The Blumhouse Monsterverse is about to become a bloody mess.

Following the recent success of Leigh Whannel’s The Invisible Man, the next monster movie to be rebooted will be Karyn Kusama’s take on Dracula. As listed in The Hollywood Reporter, this low-budget remake will be “grittier and cheaper” than previous releases.

After The Mummy flopped, the Dark Universe was scrapped. I really had high hopes for a Marvel-type of shared cinematic universe… but with horror icons. At least for now, the studio is only focusing on filmmaker-centric stories. One of the biggest mistakes with The Mummy was cramming way too many characters into one story (much like Justice League), instead of building individual characters through a variety of solo films (much like the MCU). Here’s to hoping at some point there will be a storyline that will unite them all…

Rebooting Universal’s classic monster movies always seemed like a tall task, but it’s one which Blumhouse has readily accepted. While I never saw Kusama’s latest feature, Destroyer or the live-action AEon Flux, both films did underperform at the box office. That is a cause of concern, but with a good script and some quality talent attached to the project, here’s to hoping she can craft one truly unholy and immortal mythology.

Now that Kusama has accepted the Dracula movie, why didn’t the Oscar-winning filmmaker Taika Waititi receive any love to bring his incredible humor and low-budget style into a new vampire franchise? I mean, with the success of What We Do In The Shadows as a low-budget film, successful TV series airing on FX Network and his recent work reinvigorating the Thor franchise for Marvel Studios, not to mention his recent Academy Award-winning film, Jojo Rabbit, he definitely had the credentials. I would really like to see the filmmaker get the opportunity to bring a different horror icon to life.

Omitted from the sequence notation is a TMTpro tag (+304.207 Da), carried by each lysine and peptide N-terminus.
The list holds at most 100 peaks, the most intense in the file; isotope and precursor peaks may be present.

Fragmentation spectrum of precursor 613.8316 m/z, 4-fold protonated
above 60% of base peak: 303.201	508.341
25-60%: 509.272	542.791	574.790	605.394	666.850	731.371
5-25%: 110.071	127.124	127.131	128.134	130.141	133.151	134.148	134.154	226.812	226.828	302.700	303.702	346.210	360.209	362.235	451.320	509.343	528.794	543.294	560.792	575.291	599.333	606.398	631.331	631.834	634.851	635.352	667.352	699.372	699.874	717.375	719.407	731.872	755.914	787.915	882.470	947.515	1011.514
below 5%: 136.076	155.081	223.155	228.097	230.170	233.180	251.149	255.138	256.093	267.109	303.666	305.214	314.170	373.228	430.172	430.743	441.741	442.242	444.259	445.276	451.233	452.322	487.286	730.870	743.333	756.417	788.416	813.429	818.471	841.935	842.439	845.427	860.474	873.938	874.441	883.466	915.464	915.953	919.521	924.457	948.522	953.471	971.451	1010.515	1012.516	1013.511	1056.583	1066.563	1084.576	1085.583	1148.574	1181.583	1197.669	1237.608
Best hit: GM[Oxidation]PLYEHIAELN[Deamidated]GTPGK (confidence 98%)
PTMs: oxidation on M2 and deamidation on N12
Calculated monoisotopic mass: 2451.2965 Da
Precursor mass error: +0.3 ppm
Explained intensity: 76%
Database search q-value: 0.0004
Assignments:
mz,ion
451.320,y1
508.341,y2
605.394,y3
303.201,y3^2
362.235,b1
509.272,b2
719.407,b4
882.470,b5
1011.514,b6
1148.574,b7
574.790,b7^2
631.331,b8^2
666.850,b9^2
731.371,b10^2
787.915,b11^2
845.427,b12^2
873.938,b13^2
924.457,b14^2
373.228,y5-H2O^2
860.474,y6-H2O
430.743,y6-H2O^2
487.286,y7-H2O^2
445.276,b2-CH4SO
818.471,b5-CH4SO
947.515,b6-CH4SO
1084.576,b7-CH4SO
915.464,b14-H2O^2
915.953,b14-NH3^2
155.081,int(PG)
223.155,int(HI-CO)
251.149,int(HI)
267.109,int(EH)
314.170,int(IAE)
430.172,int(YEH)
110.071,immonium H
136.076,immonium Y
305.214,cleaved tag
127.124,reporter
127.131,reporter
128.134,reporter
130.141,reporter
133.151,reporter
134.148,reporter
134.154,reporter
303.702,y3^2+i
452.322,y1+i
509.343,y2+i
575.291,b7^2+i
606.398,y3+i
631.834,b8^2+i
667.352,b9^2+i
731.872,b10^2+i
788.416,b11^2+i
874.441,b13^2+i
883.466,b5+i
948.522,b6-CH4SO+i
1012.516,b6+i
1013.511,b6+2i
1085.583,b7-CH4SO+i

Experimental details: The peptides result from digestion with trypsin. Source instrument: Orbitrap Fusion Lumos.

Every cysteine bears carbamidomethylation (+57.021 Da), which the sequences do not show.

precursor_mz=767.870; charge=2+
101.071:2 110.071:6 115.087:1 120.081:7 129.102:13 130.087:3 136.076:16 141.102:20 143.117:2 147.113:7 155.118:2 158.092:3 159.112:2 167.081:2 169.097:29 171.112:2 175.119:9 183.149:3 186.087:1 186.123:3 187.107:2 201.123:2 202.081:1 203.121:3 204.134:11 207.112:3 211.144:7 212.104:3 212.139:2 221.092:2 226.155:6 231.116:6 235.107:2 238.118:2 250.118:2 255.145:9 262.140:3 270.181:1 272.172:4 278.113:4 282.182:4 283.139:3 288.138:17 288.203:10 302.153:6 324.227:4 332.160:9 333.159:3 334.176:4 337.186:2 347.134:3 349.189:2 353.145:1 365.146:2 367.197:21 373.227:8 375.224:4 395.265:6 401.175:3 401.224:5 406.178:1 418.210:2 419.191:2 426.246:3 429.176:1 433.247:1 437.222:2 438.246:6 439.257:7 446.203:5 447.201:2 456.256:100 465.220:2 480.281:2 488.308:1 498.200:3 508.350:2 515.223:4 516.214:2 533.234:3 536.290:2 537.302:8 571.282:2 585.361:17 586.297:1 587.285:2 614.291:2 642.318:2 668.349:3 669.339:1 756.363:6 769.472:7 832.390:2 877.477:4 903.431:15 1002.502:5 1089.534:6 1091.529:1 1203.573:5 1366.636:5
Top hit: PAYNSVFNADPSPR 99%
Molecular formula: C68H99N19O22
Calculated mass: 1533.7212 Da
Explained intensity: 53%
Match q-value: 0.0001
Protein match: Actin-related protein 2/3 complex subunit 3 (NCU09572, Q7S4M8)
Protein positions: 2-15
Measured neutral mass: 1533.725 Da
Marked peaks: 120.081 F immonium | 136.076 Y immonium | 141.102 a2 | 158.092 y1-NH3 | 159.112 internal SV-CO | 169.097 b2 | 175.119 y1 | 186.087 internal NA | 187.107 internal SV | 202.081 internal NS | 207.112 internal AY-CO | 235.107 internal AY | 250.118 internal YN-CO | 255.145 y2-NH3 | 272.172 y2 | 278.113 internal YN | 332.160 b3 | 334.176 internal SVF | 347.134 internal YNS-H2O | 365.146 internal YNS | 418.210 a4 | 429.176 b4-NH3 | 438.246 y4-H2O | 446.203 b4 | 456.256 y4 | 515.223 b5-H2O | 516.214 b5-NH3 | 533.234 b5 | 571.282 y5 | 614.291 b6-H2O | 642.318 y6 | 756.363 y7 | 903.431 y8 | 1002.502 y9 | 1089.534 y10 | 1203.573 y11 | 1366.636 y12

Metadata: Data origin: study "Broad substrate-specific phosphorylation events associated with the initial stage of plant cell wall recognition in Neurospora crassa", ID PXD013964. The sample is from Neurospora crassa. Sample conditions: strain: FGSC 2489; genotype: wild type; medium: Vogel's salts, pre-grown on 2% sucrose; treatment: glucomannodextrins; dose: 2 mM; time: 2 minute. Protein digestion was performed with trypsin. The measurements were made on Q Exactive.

Now that Scott Derrickson is no longer involved with the long-gestating Doctor Strange sequel, could he possibly wind up with a franchise film? What about James Wan? Both are fantastic overall filmmakers who have shown they can bring great storylines to life — both horror and other genres. As a fan of both, I really hope they get the opportunity. Much like how DC films accepted multiple takes by a handful of filmmakers for Wonder Woman before ultimately accepting Patty Jenkins’ adaptation, it seems Blumhouse has been talking to multiple filmmakers for possible upcoming franchise films.

Paul Feig, Elizabeth Banks and John Krasinski have all been rumored to be developing storylines for Universal’s classic characters, but all of them won’t be officially accepted. With so many great characters available for possible¬†crossover storylines, my vote goes to Krasinski, who really proved himself as a director with A Quiet Place. And it doesn’t hurt that his horror sequel will soon be released in movie theaters, as soon as they reopen to the general public.

Really looking forward to seeing what Blumhouse will bring next to the big screen and I can’t wait to see a new generation of Universal’s monsters coming to life once more.